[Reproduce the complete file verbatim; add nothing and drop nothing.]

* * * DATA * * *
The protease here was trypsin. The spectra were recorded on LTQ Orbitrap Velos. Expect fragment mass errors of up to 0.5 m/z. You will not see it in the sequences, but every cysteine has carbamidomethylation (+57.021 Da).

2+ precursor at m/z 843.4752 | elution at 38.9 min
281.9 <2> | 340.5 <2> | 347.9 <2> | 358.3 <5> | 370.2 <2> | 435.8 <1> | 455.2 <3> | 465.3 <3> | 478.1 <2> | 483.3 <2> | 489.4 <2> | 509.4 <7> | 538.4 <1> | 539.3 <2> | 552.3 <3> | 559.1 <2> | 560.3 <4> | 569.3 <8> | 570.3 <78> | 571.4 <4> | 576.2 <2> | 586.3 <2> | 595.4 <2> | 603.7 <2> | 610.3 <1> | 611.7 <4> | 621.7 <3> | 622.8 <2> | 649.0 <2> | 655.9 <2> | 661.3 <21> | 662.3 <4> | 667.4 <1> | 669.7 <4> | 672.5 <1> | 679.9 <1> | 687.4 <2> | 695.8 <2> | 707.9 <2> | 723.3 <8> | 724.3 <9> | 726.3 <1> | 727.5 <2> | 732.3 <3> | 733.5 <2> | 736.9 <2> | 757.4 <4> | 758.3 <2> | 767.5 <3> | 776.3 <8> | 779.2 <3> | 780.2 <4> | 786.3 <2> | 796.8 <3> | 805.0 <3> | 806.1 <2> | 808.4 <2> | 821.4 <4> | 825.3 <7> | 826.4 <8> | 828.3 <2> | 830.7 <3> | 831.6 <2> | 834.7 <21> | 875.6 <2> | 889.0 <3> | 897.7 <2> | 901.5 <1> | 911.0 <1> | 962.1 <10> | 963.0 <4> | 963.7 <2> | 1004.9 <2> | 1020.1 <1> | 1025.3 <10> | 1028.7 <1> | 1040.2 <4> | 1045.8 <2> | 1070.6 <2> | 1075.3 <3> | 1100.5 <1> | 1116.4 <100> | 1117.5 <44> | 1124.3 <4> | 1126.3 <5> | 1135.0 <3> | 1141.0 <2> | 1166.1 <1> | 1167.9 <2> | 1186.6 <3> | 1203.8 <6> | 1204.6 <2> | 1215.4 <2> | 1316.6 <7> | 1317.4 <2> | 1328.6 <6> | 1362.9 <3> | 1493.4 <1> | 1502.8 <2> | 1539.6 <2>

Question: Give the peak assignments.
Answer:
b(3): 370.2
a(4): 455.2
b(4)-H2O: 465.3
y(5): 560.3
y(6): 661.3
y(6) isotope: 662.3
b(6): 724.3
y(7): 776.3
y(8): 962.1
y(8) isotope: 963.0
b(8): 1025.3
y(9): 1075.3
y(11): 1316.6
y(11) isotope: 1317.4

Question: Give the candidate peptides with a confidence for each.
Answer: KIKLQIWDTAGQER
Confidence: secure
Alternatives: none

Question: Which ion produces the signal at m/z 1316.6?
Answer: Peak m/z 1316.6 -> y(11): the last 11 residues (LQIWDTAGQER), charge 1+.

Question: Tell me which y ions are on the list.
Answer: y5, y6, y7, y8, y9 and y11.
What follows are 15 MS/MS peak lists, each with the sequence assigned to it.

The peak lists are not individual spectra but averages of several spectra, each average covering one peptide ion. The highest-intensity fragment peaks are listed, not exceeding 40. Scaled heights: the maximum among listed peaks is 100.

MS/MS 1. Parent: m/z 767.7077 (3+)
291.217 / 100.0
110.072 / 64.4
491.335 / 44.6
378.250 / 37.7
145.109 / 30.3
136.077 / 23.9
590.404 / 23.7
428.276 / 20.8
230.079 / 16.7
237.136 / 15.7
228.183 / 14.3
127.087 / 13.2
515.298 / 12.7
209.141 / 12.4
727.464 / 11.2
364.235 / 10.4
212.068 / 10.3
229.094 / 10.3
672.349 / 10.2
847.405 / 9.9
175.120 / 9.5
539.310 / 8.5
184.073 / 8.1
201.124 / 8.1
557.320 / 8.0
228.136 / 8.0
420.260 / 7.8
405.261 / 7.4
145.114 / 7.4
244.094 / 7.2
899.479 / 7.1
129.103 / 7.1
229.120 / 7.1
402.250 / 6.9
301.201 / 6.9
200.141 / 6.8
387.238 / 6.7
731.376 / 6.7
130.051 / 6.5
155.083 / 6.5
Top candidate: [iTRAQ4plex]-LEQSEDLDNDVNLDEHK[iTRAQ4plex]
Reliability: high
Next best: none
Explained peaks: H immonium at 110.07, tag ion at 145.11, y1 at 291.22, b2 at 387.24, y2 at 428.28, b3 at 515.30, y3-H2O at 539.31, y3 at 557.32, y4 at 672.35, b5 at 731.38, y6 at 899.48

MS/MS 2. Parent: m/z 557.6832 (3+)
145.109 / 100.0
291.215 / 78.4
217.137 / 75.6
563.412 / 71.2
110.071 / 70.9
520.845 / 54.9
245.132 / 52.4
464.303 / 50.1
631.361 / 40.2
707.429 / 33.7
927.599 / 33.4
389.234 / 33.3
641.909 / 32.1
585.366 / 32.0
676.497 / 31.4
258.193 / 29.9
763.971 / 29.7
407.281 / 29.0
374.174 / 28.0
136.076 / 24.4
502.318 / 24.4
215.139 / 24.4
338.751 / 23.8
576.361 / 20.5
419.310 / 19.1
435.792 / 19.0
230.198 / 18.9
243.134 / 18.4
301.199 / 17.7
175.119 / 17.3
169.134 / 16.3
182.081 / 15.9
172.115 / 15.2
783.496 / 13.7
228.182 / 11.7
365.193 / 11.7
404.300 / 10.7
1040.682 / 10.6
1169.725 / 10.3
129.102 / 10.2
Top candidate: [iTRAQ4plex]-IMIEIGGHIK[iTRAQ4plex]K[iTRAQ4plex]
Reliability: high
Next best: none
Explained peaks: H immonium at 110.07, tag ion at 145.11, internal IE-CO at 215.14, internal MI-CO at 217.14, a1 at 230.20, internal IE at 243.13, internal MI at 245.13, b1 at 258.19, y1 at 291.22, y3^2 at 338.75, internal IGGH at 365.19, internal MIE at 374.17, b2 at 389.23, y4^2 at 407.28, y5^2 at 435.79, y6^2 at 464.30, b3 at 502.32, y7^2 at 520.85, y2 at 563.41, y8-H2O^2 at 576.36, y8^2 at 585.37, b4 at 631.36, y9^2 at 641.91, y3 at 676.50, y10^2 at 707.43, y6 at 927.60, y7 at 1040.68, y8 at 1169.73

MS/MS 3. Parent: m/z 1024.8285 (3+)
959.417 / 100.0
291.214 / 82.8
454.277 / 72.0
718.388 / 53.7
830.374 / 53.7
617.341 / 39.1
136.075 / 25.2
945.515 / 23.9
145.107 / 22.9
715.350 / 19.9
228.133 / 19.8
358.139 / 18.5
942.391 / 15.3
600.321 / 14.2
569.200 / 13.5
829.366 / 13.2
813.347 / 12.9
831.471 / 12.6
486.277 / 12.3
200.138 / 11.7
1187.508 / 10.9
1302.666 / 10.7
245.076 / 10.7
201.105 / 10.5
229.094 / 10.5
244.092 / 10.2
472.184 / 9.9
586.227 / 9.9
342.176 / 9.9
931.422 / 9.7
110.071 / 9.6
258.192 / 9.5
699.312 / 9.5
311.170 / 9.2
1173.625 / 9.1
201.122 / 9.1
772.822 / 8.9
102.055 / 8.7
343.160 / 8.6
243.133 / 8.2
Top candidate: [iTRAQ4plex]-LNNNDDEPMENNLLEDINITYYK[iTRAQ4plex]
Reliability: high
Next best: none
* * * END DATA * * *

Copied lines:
The protease here was trypsin. The spectra were recorded on LTQ Orbitrap Velos. Expect fragment mass errors of up to 0.5 m/z. You will not see it in the sequences, but every cysteine has carbamidomethylation (+57.021 Da).

2+ precursor at m/z 843.4752 | elution at 38.9 min
281.9 <2> | 340.5 <2> | 347.9 <2> | 358.3 <5> | 370.2 <2> | 435.8 <1> | 455.2 <3> | 465.3 <3> | 478.1 <2> | 483.3 <2> | 489.4 <2> | 509.4 <7> | 538.4 <1> | 539.3 <2> | 552.3 <3> | 559.1 <2> | 560.3 <4> | 569.3 <8> | 570.3 <78> | 571.4 <4> | 576.2 <2> | 586.3 <2> | 595.4 <2> | 603.7 <2> | 610.3 <1> | 611.7 <4> | 621.7 <3> | 622.8 <2> | 649.0 <2> | 655.9 <2> | 661.3 <21> | 662.3 <4> | 667.4 <1> | 669.7 <4> | 672.5 <1> | 679.9 <1> | 687.4 <2> | 695.8 <2> | 707.9 <2> | 723.3 <8> | 724.3 <9> | 726.3 <1> | 727.5 <2> | 732.3 <3> | 733.5 <2> | 736.9 <2> | 757.4 <4> | 758.3 <2> | 767.5 <3> | 776.3 <8> | 779.2 <3> | 780.2 <4> | 786.3 <2> | 796.8 <3> | 805.0 <3> | 806.1 <2> | 808.4 <2> | 821.4 <4> | 825.3 <7> | 826.4 <8> | 828.3 <2> | 830.7 <3> | 831.6 <2> | 834.7 <21> | 875.6 <2> | 889.0 <3> | 897.7 <2> | 901.5 <1> | 911.0 <1> | 962.1 <10> | 963.0 <4> | 963.7 <2> | 1004.9 <2> | 1020.1 <1> | 1025.3 <10> | 1028.7 <1> | 1040.2 <4> | 1045.8 <2> | 1070.6 <2> | 1075.3 <3> | 1100.5 <1> | 1116.4 <100> | 1117.5 <44> | 1124.3 <4> | 1126.3 <5> | 1135.0 <3> | 1141.0 <2> | 1166.1 <1> | 1167.9 <2> | 1186.6 <3> | 1203.8 <6> | 1204.6 <2> | 1215.4 <2> | 1316.6 <7> | 1317.4 <2> | 1328.6 <6> | 1362.9 <3> | 1493.4 <1> | 1502.8 <2> | 1539.6 <2>

Question: Give the peak assignments.
Answer:
b(3): 370.2
a(4): 455.2
b(4)-H2O: 465.3
y(5): 560.3
y(6): 661.3
y(6) isotope: 662.3
b(6): 724.3
y(7): 776.3
y(8): 962.1
y(8) isotope: 963.0
b(8): 1025.3
y(9): 1075.3
y(11): 1316.6
y(11) isotope: 1317.4

Question: Give the candidate peptides with a confidence for each.
Answer: KIKLQIWDTAGQER
Confidence: secure
Alternatives: none

Question: Which ion produces the signal at m/z 1316.6?
Answer: Peak m/z 1316.6 -> y(11): the last 11 residues (LQIWDTAGQER), charge 1+.

Question: Tell me which y ions are on the list.
Answer: y5, y6, y7, y8, y9 and y11.
What follows are 15 MS/MS peak lists, each with the sequence assigned to it.

The peak lists are not individual spectra but averages of several spectra, each average covering one peptide ion. The highest-intensity fragment peaks are listed, not exceeding 40. Scaled heights: the maximum among listed peaks is 100.

MS/MS 1. Parent: m/z 767.7077 (3+)
291.217 / 100.0
110.072 / 64.4
491.335 / 44.6
378.250 / 37.7
145.109 / 30.3
136.077 / 23.9
590.404 / 23.7
428.276 / 20.8
230.079 / 16.7
237.136 / 15.7
228.183 / 14.3
127.087 / 13.2
515.298 / 12.7
209.141 / 12.4
727.464 / 11.2
364.235 / 10.4
212.068 / 10.3
229.094 / 10.3
672.349 / 10.2
847.405 / 9.9
175.120 / 9.5
539.310 / 8.5
184.073 / 8.1
201.124 / 8.1
557.320 / 8.0
228.136 / 8.0
420.260 / 7.8
405.261 / 7.4
145.114 / 7.4
244.094 / 7.2
899.479 / 7.1
129.103 / 7.1
229.120 / 7.1
402.250 / 6.9
301.201 / 6.9
200.141 / 6.8
387.238 / 6.7
731.376 / 6.7
130.051 / 6.5
155.083 / 6.5
Top candidate: [iTRAQ4plex]-LEQSEDLDNDVNLDEHK[iTRAQ4plex]
Reliability: high
Next best: none
Explained peaks: H immonium at 110.07, tag ion at 145.11, y1 at 291.22, b2 at 387.24, y2 at 428.28, b3 at 515.30, y3-H2O at 539.31, y3 at 557.32, y4 at 672.35, b5 at 731.38, y6 at 899.48

MS/MS 2. Parent: m/z 557.6832 (3+)
145.109 / 100.0
291.215 / 78.4
217.137 / 75.6
563.412 / 71.2
110.071 / 70.9
520.845 / 54.9
245.132 / 52.4
464.303 / 50.1
631.361 / 40.2
707.429 / 33.7
927.599 / 33.4
389.234 / 33.3
641.909 / 32.1
585.366 / 32.0
676.497 / 31.4
258.193 / 29.9
763.971 / 29.7
407.281 / 29.0
374.174 / 28.0
136.076 / 24.4
502.318 / 24.4
215.139 / 24.4
338.751 / 23.8
576.361 / 20.5
419.310 / 19.1
435.792 / 19.0
230.198 / 18.9
243.134 / 18.4
301.199 / 17.7
175.119 / 17.3
169.134 / 16.3
182.081 / 15.9
172.115 / 15.2
783.496 / 13.7
228.182 / 11.7
365.193 / 11.7
404.300 / 10.7
1040.682 / 10.6
1169.725 / 10.3
129.102 / 10.2
Top candidate: [iTRAQ4plex]-IMIEIGGHIK[iTRAQ4plex]K[iTRAQ4plex]
Reliability: high
Next best: none
Explained peaks: H immonium at 110.07, tag ion at 145.11, internal IE-CO at 215.14, internal MI-CO at 217.14, a1 at 230.20, internal IE at 243.13, internal MI at 245.13, b1 at 258.19, y1 at 291.22, y3^2 at 338.75, internal IGGH at 365.19, internal MIE at 374.17, b2 at 389.23, y4^2 at 407.28, y5^2 at 435.79, y6^2 at 464.30, b3 at 502.32, y7^2 at 520.85, y2 at 563.41, y8-H2O^2 at 576.36, y8^2 at 585.37, b4 at 631.36, y9^2 at 641.91, y3 at 676.50, y10^2 at 707.43, y6 at 927.60, y7 at 1040.68, y8 at 1169.73

MS/MS 3. Parent: m/z 1024.8285 (3+)
959.417 / 100.0
291.214 / 82.8
454.277 / 72.0
718.388 / 53.7
830.374 / 53.7
617.341 / 39.1
136.075 / 25.2
945.515 / 23.9
145.107 / 22.9
715.350 / 19.9
228.133 / 19.8
358.139 / 18.5
942.391 / 15.3
600.321 / 14.2
569.200 / 13.5
829.366 / 13.2
813.347 / 12.9
831.471 / 12.6
486.277 / 12.3
200.138 / 11.7
1187.508 / 10.9
1302.666 / 10.7
245.076 / 10.7
201.105 / 10.5
229.094 / 10.5
244.092 / 10.2
472.184 / 9.9
586.227 / 9.9
342.176 / 9.9
931.422 / 9.7
110.071 / 9.6
258.192 / 9.5
699.312 / 9.5
311.170 / 9.2
1173.625 / 9.1
201.122 / 9.1
772.822 / 8.9
102.055 / 8.7
343.160 / 8.6
243.133 / 8.2
Top candidate: [iTRAQ4plex]-LNNNDDEPMENNLLEDINITYYK[iTRAQ4plex]
Reliability: high
Next best: none